New Forest locals are struggling to get on the property ladder thanks to a rise in second homes.
The 2011 census estimated that of 176,462 New Forest homes, 7,058 were second homes – approximately 4 percent of the district.
David Harrison, a New Forest District Councillor from Totton, said: “National parks are not typical of the country generally, they’re special areas much sought after, and because of the planning restrictions that apply, only a few extra homes get built a year.”
He pointed out the pros and cons of second homes: “People who do well in life can choose to buy a house in the area they choose.
“But that can have consequences. In places like Burley, probably more than 50% of the properties are second homes.
“It could become a countrified ghetto – a barren place with nobody there in the week.”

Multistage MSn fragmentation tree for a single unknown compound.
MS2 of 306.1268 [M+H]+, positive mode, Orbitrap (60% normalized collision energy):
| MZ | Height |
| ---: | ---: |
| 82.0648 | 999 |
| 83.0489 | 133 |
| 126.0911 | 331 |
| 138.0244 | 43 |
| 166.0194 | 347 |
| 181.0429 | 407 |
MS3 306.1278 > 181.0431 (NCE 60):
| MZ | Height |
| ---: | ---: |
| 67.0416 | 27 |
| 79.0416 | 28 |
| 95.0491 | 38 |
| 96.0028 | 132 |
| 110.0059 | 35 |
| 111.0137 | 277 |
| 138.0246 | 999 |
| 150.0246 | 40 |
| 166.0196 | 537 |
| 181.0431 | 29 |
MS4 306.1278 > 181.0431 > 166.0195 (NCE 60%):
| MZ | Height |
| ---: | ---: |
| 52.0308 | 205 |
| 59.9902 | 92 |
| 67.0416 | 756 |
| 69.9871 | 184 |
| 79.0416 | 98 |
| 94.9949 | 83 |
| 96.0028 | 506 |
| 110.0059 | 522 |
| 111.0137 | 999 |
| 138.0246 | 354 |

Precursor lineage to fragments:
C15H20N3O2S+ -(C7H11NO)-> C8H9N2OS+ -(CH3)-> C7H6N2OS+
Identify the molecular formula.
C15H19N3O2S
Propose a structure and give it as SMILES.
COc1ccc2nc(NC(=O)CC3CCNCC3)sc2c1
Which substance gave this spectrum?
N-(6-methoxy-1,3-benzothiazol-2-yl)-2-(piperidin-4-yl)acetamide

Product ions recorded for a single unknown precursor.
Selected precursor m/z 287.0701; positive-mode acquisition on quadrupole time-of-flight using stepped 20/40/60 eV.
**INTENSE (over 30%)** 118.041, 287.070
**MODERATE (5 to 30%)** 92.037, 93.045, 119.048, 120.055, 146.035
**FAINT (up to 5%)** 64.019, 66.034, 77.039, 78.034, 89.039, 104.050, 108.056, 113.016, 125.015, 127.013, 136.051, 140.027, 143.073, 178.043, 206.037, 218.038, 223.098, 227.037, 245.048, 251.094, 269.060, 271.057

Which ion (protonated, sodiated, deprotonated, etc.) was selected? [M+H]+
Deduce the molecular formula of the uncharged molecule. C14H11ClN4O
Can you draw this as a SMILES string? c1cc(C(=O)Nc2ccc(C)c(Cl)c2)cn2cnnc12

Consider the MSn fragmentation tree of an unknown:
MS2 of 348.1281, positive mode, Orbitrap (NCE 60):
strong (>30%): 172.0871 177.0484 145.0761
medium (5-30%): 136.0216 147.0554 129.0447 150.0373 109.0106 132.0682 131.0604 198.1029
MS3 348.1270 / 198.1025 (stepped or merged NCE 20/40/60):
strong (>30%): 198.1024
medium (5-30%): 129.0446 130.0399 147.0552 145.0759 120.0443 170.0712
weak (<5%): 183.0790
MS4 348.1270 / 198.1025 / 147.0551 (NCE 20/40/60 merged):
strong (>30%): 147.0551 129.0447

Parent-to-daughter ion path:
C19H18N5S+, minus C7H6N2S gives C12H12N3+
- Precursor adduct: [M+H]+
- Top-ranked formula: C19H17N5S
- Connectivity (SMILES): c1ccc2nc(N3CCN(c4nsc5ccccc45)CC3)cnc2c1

National Parks may become the playgrounds of the wealthy.”
He said that building homes around the National Park created a Doughnut Effect, those who need to live in the area finding it difficult to afford housing, especially when the average house price in the New Forest is £570,000 – demand drives house prices up.Harrison mentioned that low income families struggle to buy their own homes: “The pricing structure means that local people are finding it increasingly hard to buy them.
“If you’re a family, the chances are your children will never be able to afford housing here.
“National Parks may become the playgrounds of the wealthy, and people who can’t live there can only hope to visit it occasionally.”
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